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Res.5.6 Married couple, c.40 yrs, corporation tenants, female interviewer, 6 November 1961

Identifier: EUA IN1/ACU/S3/4/2/5/6

Scope and Contents

Topics discussed include: Family history; housing; employment; neighbours; education of children; child discipline.

Family history: Wife was brought up in the Boswalls, husband was brought up in Leith, his mother was a widow and as soon as he was old enough he left school and worked in a butcher's shop, he has lots of relatives in Leith but wife says they don't have anyhing to do with them, only immediate relatives. Married during the war and lived with the wife's mother.

Housing: Allocated a pre-fab in Gilmerton which they for managed to exchange for their present four-apartment house. Each of the children have a room of their own [son and daughter] and the husband and wife sleep on a bed-settee in the living room. Hoover keymatic washing machine in the kitchen.

Employment: When he was called up the husband was sent to the mines as a Bevan Boy, now worked at Bruce Peebles, had also worked at the Doo'cot, thought the area there rough, trouble mostly related to football or gangs. He thought people in Drylaw not as tough as those in Pilton. Wife works as a cleaner in private employment three mornings a week. Teenage daughter works as a clerkess and attends evening class three nights a week.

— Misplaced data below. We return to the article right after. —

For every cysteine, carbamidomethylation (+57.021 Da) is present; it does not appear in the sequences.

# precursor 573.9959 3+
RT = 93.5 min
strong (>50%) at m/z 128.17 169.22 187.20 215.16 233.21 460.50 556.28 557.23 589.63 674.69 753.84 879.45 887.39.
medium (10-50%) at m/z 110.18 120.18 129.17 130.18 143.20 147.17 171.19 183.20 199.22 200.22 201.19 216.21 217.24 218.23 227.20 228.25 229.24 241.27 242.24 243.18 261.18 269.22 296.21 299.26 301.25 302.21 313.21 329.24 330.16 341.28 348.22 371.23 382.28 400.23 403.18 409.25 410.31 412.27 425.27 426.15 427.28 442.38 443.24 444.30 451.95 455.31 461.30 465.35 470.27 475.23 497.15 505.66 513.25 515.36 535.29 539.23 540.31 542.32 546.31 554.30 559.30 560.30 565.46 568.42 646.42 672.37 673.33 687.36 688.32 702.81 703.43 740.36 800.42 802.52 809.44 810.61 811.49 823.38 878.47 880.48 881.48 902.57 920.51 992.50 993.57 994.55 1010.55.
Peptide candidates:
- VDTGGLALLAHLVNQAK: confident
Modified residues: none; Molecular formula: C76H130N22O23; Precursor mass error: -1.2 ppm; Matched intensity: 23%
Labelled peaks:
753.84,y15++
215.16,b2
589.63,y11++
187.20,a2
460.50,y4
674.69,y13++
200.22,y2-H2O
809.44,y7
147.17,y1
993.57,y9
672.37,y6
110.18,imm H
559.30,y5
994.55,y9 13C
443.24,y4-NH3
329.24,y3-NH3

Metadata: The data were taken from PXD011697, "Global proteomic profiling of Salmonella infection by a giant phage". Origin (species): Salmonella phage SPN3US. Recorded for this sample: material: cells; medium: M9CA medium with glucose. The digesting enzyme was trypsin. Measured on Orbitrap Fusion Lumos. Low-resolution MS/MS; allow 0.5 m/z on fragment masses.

Neighbours: They know most of the neighbours but count only one as a friend, wife does not think it's right or rewarding to know much about your neighbours, only results in quarrels.

Education: Son goes to Trinity Academy, they couldn't afford fees to Heriot's or the Royal High but Trinity is only nine pounds a year. He also goes to Boys Brigade two evenings a week and a PT club. Ainslie Park - rough school, disappointing for parents who have paid for their children to go to Wardie only to find out they do not have the marks to go to a fee-paying senior school and have to go to Ainslie Park.

Child discipline: Should be mother's responsibility as not fair to store up offence until father came in.


  • Other: 6 November 1961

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Public access to these records is governed by UK data protection legislation. Whilst some records may be accessed freely by researchers, the aforementioned legislation means that records conveying personal information on named individuals may be closed to the public for a set time. Where records relate to named deceased adults, they will be open 75 years after the latest date referenced in the record, on the next 1 January. Records relating to individuals below 18 years of age or adults not proven to be deceased will be open 100 years after the latest date recorded in the record, on the next 1 January.


6 Sheets

Related Materials

Res 1.3; Res 1.5; Res 6.11; Res 6.14


Repository Details

Part of the University of Edinburgh Library Heritage Collections Repository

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